Focused Exercise Program for Older Adults Improves Walking Speed and Distance

Summary and Comment |
August 29, 2017

Focused Exercise Program for Older Adults Improves Walking Speed and Distance

  1. Thomas L. Schwenk, MD

An approach that incorporates walking biomechanics and coordination was more effective than general exercise.

  1. Thomas L. Schwenk, MD

Preserving mobility in older adults is critical to maintaining independence and limiting morbidity. Group exercise programs to improve mobility typically focus on muscle strengthening and general conditioning. In this multisite randomized trial, researchers compared an exercise program called “On the Move” (OTM) with a general strengthening and aerobic exercise program (usual care) in 298 older adults (mean age, 80) who resided in independent living centers or senior housing. OTM teaches biomechanical skills, timing, and coordination through a series of stepping sequences, walking patterns, and weight-shifting exercises. In both groups, exercise was delivered twice weekly in 50-minute sessions led by physical therapy staff members.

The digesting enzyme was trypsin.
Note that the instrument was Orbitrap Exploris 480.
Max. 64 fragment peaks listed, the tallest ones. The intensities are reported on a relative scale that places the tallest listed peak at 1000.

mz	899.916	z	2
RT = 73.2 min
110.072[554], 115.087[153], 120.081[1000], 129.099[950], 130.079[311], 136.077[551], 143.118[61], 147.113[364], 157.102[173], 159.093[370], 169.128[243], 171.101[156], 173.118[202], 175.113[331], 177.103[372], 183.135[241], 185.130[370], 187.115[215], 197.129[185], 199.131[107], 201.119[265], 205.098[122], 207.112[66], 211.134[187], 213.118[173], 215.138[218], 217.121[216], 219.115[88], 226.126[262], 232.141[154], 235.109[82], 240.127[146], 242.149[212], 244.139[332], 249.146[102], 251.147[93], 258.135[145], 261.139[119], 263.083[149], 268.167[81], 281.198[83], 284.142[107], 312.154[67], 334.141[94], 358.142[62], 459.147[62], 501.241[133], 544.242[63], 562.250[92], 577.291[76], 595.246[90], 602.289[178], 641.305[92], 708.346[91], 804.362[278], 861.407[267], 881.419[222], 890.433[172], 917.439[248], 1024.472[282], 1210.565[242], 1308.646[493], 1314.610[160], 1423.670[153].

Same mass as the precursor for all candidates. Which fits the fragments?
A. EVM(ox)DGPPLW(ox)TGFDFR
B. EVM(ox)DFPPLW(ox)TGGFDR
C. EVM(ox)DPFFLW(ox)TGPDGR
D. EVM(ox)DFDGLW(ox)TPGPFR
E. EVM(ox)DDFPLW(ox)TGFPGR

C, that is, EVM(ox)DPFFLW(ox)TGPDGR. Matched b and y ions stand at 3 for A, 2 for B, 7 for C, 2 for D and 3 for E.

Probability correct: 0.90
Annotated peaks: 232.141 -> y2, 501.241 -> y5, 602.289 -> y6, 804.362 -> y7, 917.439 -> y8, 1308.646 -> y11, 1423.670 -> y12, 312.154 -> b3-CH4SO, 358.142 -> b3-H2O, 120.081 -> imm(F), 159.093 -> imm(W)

At 12 weeks, OTM participants showed modest but significant gains in walking distance and speed. Mean 6-minute walk distance increased from 273 m to 294 m in the OTM group, compared with a mean 4-m gain in the usual-care group; corresponding gain in walking speed with OTM was 0.05 m/second (from a baseline speed of 0.9 m/second), compared with no change in usual-care participants.

Comment

The improvements here are modest, and the investment of time and effort is considerable. However, the outcomes demonstrate, once again, that older, fairly frail adults can benefit from focused and selectively designed exercise training.

Editor Disclosures at Time of Publication

  • Disclosures for Thomas L. Schwenk, MD at time of publication Editorial boards UpToDate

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